Photo: Alex Wong/Getty Images

Sen. Amy Klobuchar said she has "taken a strong position against" the U.S. adopting an English-language amendment, while promoting her plans for immigration reform on Friday in Las Vegas, AP reports.

Why it matters: After campaigning in Iowa and New Hampshire, two predominantly white states, Klobuchar's next electoral test is in Nevada, a state with a critical Hispanic constituency.

  • Klobuchar had a strong showing in New Hampshire, trailing close on the heels of former Mayor Pete Buttigieg and Sen. Bernie Sanders.
  • But Sanders "has transformed his outreach to Hispanic voters" compared to his 2016 presidential run, by "hiring high-level Latino advisers, beefing up Spanish-speaking canvassing and digging deep into Latino neighborhoods to find voters open to his populist message," the New York Times reports.

Flashback: Klobuchar and 16 other Democrats voted in 2007 in favor of an amendment that would reverse an executive order requiring federal agencies to release materials in other languages besides English, per AP.

What to watch: The next Democratic debate will be held in Las Vegas on Feb. 19.

Go deeper: The first-time Latino voters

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Judge lifts block on Trump book publisher, but upholds order on his niece

President Trump at the White House on June 26. Photo: Drew Angerer/Getty Images

The injunction on a memoir on President Trump by his niece was lifted on Wednesday by a judge in New York Supreme Court's Appellate Division, Second Department.

Driving the news: The judge ruled that publisher Simon & Schuster did not seem to be bound by the confidentiality agreement signed by the author, Mary Trump, of the book "Too Much and Never Enough: How My Family Created the World’s Most Dangerous Man," which was originally due for release on July 28. However, appeals court judge Alan Scheinkman upheld the restraining order against the president's niece.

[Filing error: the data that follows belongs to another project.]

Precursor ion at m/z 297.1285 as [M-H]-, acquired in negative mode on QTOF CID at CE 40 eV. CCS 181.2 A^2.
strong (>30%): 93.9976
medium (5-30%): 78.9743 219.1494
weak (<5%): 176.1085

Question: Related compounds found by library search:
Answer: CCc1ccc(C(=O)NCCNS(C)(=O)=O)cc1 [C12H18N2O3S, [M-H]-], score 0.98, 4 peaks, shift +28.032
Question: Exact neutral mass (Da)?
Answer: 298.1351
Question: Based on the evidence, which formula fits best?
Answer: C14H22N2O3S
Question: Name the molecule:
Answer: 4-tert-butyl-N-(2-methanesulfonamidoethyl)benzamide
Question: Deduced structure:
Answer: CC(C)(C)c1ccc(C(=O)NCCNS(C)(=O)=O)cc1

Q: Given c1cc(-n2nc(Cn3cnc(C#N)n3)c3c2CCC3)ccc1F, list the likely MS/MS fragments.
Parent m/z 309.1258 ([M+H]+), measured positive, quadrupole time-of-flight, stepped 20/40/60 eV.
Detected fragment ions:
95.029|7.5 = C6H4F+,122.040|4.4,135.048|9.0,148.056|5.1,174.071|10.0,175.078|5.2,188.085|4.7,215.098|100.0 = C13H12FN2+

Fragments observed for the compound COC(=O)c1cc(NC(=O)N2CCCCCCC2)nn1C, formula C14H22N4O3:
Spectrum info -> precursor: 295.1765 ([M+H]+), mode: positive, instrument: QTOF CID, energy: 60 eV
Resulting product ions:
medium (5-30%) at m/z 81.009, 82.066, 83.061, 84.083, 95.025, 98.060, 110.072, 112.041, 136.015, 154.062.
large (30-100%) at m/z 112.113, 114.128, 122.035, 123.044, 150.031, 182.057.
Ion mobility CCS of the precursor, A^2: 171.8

Updated 2 hours ago - Politics & Policy

Coronavirus dashboard

Illustration: Sarah Grillo/Axios

  1. Global: Total confirmed cases as of 8 p.m. ET: 10,644,064 — Total deaths: 514,527 — Total recoveries — 5,426,842Map.
  2. U.S.: Total confirmed cases as of 8 p.m. ET: 2,682,270 — Total deaths: 127,970 — Total recoveries: 729,994 — Total tested: 32,740,322Map.
  3. Federal government: Trump says he still thinks coronavirus will "just disappear" at some point, supports another round of direct payments to Americans.
  4. Public health: Thanks to coronavirus, your home is now your gymFormer FDA chief says 500,000 Americans may be contracting coronavirus a day.
  5. States: Georgia and Arizona report record new coronavirus cases — California shuts down bars and indoor dining for most residents.
  6. 1 ⚽️ thing: 6 players test positive for coronavirus before MLS comeback tournament.
Updated 3 hours ago - World

Hong Kong's fate is the future of globalism

Andrew Wan, a pro-democracy legislator, is arrested during a protest in Hong Kong, July 1. Photo: Yat Kai Yeung/NurPhoto via Getty Images

A new security law in Hong Kong is the latest blow to a globalist vision of the free movement of people, ideas and capital.

Why it matters: The law all but eliminates the civil rights that people in Hong Kong have exercised for years. But it also points the way to a more dangerous and divided world that will be increasingly defined by borders and nationality.